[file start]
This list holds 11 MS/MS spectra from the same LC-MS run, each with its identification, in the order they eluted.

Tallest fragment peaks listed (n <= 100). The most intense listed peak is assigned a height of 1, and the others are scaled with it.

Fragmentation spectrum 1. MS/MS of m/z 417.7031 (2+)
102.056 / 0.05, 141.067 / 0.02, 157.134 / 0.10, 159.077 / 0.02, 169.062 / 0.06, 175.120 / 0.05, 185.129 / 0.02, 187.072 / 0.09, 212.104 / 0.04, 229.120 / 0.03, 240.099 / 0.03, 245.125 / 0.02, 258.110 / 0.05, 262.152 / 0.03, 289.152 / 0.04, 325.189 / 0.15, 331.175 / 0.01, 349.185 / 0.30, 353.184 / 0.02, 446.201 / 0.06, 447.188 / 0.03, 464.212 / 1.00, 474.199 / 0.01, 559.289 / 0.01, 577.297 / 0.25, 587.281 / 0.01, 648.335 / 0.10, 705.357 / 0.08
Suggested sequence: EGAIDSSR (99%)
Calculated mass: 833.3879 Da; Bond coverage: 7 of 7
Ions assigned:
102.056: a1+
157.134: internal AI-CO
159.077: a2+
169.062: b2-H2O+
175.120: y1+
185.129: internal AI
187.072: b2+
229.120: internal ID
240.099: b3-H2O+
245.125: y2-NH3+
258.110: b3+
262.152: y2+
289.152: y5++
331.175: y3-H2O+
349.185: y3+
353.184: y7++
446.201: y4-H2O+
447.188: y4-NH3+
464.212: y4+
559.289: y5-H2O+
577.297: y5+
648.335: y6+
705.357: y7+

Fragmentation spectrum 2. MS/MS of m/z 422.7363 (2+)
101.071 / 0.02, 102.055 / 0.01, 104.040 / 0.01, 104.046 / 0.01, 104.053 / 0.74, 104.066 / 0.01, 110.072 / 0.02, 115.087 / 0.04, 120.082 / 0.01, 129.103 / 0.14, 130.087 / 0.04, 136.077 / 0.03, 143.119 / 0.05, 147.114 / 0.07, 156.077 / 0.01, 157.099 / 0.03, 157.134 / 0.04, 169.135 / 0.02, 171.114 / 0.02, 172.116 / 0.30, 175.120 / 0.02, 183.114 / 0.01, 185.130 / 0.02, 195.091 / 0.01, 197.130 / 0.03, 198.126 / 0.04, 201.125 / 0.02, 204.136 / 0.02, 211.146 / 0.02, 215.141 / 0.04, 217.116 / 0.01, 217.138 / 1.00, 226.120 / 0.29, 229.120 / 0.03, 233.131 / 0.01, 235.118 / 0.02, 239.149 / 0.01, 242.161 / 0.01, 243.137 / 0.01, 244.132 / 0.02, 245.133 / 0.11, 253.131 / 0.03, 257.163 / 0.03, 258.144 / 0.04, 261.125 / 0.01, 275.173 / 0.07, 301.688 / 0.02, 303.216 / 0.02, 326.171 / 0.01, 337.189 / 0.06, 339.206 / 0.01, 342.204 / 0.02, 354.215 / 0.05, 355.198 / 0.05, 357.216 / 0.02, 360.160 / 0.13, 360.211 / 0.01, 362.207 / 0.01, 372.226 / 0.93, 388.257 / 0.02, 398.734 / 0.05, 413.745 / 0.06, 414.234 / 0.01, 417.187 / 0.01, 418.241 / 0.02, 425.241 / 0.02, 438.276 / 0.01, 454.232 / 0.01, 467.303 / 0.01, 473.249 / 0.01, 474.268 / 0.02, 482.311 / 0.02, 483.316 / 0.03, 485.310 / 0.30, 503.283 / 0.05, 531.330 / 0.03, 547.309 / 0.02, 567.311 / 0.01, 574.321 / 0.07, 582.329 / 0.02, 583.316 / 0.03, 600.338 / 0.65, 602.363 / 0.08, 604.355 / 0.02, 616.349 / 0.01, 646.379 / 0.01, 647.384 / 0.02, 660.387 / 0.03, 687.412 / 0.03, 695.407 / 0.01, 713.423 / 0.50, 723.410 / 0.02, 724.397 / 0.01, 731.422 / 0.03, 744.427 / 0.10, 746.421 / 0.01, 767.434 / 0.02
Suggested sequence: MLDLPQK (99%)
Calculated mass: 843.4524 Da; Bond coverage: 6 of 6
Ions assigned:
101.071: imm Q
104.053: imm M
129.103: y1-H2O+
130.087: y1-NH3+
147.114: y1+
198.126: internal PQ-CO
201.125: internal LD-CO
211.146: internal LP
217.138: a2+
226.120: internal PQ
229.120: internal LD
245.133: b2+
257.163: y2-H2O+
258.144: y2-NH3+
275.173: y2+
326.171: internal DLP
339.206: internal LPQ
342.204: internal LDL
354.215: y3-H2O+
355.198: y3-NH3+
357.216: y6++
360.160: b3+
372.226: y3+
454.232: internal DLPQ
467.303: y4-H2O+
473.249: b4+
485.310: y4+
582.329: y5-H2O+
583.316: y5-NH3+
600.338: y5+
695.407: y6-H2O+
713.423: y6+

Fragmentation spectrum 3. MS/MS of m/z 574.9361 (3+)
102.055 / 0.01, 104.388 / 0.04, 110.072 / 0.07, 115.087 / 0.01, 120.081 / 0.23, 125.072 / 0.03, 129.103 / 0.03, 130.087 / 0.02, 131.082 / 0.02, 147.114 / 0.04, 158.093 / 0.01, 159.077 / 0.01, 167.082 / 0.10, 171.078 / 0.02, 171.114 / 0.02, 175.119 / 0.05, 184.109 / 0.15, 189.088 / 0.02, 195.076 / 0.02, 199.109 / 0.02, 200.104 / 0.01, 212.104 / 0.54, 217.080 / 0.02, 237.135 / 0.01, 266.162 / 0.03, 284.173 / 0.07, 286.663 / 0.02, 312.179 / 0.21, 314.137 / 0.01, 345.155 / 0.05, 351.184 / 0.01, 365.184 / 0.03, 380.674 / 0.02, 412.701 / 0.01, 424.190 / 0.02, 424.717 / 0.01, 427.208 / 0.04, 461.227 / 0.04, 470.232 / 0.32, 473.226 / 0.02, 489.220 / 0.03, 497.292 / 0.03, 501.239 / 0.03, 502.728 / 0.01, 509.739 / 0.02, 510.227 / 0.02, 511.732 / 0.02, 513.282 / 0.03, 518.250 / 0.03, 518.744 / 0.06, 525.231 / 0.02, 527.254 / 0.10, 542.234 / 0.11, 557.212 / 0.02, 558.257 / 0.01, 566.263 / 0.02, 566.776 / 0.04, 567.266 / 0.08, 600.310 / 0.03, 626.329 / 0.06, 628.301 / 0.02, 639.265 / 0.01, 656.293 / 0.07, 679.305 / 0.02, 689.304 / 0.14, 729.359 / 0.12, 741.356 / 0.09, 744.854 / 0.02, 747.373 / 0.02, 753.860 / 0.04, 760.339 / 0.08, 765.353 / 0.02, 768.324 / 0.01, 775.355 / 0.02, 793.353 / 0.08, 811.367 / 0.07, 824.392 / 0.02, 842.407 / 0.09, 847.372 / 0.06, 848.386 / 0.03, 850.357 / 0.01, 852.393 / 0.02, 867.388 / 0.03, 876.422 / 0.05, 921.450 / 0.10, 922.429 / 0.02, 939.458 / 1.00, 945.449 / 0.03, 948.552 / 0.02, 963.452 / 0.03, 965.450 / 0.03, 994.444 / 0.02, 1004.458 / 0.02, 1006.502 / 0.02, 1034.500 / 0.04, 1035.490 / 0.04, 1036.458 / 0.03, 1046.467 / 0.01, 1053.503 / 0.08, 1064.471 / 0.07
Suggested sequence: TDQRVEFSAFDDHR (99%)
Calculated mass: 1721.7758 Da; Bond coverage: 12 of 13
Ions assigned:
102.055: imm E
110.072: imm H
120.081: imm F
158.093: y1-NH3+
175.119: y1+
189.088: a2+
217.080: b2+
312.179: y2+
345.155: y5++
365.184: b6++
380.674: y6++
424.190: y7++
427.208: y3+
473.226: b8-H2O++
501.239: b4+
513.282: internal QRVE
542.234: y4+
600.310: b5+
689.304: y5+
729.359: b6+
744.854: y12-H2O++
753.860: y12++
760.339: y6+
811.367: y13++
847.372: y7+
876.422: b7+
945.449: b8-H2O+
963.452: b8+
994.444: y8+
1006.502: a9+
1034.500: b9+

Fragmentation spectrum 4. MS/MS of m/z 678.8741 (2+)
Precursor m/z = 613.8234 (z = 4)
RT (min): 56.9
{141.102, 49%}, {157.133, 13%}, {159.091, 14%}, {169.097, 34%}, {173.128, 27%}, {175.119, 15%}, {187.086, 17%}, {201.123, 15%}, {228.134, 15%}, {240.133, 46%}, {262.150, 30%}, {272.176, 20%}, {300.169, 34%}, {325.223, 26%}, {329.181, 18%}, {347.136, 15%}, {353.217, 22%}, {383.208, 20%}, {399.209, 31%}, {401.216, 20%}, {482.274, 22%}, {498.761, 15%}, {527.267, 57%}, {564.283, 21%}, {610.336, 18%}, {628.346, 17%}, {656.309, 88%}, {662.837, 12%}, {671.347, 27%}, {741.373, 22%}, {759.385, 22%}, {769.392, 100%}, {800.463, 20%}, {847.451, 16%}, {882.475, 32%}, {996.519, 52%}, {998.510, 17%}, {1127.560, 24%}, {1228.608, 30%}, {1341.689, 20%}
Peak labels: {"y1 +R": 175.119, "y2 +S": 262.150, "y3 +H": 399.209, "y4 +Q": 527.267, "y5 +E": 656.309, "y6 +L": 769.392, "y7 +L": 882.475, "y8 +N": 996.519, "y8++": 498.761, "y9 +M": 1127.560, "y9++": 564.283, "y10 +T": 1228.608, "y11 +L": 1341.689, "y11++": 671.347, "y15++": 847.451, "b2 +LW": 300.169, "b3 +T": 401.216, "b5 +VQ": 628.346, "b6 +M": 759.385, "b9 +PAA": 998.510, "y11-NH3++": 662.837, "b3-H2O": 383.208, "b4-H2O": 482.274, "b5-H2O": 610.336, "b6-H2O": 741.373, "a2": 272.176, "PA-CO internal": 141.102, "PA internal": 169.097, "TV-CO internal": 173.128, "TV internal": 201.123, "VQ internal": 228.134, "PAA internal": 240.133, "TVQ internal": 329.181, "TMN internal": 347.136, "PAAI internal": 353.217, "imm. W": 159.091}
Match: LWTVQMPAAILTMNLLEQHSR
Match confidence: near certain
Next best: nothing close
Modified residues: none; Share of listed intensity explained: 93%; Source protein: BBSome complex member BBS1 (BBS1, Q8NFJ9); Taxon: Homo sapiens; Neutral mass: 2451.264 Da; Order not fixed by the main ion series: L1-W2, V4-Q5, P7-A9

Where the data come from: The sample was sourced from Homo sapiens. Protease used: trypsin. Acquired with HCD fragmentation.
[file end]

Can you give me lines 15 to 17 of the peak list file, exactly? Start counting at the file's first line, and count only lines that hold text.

229.120: internal ID
240.099: b3-H2O+
245.125: y2-NH3+